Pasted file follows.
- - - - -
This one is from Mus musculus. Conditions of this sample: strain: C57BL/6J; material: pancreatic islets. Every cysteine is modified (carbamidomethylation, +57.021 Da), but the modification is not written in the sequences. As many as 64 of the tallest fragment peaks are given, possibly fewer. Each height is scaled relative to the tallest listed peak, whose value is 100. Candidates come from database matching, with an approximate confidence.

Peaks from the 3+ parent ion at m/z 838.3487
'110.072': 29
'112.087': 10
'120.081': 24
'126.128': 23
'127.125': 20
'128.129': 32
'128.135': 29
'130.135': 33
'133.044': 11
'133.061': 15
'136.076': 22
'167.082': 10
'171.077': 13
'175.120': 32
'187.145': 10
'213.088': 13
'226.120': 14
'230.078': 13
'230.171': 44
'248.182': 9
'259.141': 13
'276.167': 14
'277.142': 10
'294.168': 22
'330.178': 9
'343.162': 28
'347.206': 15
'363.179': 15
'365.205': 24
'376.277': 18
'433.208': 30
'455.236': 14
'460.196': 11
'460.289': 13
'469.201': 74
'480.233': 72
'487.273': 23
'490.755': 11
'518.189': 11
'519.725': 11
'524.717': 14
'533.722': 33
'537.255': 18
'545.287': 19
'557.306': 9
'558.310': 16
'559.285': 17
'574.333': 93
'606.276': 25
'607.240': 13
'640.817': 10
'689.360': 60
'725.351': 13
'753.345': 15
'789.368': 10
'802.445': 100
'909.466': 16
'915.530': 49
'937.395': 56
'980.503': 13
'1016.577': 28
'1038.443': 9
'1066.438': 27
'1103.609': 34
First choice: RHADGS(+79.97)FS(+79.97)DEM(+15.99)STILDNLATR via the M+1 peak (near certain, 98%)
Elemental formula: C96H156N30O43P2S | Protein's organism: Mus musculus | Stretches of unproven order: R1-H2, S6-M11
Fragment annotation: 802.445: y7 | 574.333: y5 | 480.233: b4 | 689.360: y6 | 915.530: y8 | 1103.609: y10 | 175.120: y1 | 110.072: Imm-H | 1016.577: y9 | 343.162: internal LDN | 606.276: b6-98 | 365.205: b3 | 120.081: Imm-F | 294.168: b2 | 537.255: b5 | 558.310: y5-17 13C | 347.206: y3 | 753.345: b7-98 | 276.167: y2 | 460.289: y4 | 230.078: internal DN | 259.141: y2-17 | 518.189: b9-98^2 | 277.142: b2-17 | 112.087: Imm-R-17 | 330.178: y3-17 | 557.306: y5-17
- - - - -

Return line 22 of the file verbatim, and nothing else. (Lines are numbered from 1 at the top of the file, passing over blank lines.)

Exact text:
'248.182': 9